Nothing happened, they went to sleep peacefully. And eight months later, they published in one of the forums more than 300,000 credit card records and user names of Target. What was the result of all this? Remember the 8 trillion dollars. Well, it resulted in a lady in the United States saying: “Well, but if I’m trusting these people with my truthful information and they cloned my credit card and took the money and the bank gave it back to me, I don’t care, I’m going to sue you because you didn’t comply”. And that small lawsuit turned into a lawsuit that Target later settled in an out-of-court settlement.


It was never known how much it was, but it was a lawsuit of more than 400 million dollars. Remember? In 2020-2021 we had the most recent attack, the Pipeline, which left us without gasoline for a while and even affected us here in Florida. That was a software attack where they hijacked the servers and asked for a ransom, but the affected parties said they wouldn’t pay, and that they don’t negotiate with terrorists. In the end, they had to pay anyway.


This attack, like those of Microsoft Exchange and SolarWinds, was very serious. Microsoft realized it after six months. And when they realized it, they thought it was a secure attack, something unforeseen for them. But it wasn’t like that. The attacker, the APT, told them: ‘No, we hacked you six months ago and this is everything we’ve done’. That affected more than 90% of the servers I had the opportunity to assist; all were compromised by that attack. And another important one, which they kept secret for much longer, was SolarWinds.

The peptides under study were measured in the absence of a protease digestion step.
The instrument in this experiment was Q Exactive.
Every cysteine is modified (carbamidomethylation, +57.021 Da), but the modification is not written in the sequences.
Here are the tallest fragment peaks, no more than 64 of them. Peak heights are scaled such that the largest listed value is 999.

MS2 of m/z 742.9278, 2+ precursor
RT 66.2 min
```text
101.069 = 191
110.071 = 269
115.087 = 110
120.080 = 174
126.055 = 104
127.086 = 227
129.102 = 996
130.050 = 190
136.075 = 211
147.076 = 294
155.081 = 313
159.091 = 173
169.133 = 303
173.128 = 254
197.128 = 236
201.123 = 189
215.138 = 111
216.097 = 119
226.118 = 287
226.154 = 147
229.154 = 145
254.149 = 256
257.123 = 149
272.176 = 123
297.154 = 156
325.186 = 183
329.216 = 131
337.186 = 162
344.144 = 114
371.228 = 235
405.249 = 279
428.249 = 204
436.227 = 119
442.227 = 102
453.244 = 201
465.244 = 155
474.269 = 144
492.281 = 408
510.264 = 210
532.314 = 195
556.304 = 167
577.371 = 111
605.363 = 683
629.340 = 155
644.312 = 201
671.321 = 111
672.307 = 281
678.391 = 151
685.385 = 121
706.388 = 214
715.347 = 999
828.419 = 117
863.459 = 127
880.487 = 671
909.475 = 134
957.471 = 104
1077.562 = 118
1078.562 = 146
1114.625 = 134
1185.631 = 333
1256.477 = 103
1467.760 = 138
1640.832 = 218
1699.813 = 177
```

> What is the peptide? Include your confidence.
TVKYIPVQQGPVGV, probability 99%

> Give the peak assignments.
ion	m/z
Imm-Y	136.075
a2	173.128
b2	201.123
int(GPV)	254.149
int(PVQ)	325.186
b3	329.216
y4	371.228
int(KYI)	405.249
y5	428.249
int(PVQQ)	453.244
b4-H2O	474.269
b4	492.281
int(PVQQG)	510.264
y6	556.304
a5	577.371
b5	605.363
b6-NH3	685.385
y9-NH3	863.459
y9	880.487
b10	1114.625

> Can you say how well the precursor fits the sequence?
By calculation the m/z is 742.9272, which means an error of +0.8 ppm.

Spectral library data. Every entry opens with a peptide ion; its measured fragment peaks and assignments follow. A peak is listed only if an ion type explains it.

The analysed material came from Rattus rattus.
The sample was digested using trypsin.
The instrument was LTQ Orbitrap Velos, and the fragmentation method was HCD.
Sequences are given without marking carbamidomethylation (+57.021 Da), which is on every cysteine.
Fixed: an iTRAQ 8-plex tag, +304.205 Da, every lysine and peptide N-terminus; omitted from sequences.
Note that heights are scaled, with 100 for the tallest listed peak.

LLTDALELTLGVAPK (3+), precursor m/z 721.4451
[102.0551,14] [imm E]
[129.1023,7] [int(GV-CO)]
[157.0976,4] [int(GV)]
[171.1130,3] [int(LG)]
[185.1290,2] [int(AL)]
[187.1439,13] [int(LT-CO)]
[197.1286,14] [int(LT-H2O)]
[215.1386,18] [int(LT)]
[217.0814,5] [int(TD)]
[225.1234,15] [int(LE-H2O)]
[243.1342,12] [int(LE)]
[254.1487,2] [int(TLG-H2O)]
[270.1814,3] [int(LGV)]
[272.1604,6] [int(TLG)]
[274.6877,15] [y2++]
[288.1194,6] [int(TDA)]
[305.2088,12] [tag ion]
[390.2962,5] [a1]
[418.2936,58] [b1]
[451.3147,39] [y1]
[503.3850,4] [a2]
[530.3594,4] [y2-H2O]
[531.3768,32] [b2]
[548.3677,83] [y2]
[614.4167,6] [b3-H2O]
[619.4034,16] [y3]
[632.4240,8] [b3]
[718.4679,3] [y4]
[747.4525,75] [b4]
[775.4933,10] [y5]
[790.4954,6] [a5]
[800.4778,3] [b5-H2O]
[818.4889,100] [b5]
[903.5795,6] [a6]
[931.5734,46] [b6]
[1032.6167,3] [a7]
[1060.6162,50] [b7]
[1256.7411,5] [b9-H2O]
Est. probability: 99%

SolarWinds is a suite of applications responsible for the complete monitoring of the entire network of applications for Windows, an application used by the United States government and the Ministry of Defense. Hacking a single account meant hacking more than 95% of the large companies in the United States that used that application.


Do you know what a company does now to mitigate all these threats? Well, you have to design your security infrastructure like an onion, in layers. Manufacturers start to create applications, and integrated firewalls, capable of having access rules and threat detection.


So that’s what’s called Next-Generation Firewall. That’s how technologies start to evolve. Another important thing is the emergence of incident response teams within companies, independent teams in charge of managing incidents, such as the lack of patch application.


Where are your processes and procedures for dealing with all these things? All these issues start to arise that I know to this day they hate us and detest us, but you have to change your key every 45 days. It can’t be the same as the last time. And that has a reason to be.


It’s not that we’re sick and we like it, it has to do with social engineering. Yes, because when they want to target a specific person, they start investigating them for that. That’s why technologies like two-factor authentication and multifactorial LMF authentication start. When you’re going to enter your key, at least personally, anything that has a key and has MF, I have it configured. So, if I lose the authenticator, I can’t even read my email.


Following a bit more, let’s talk about the regulations and standards I was telling you about, that the United States government has today so companies have a bit of responsibility in this. Remember that whoever makes the rules, cheats, but at least there’s something. The first one that was made was HIPAA, which is the health insurance and accountability law. It’s a law where all of us who live here know that all your medical data is classified and that if any doctor, physician, or medical institution makes it possible for your data to be commercialized to the public, they are free. That’s why there’s the GDPR (General Data Protection Regulation), which is like the umbrella law. Where is all that? What are all those data regulations and responsibilities called? And the ISO 27001 standard, which regulates how you should start protecting data.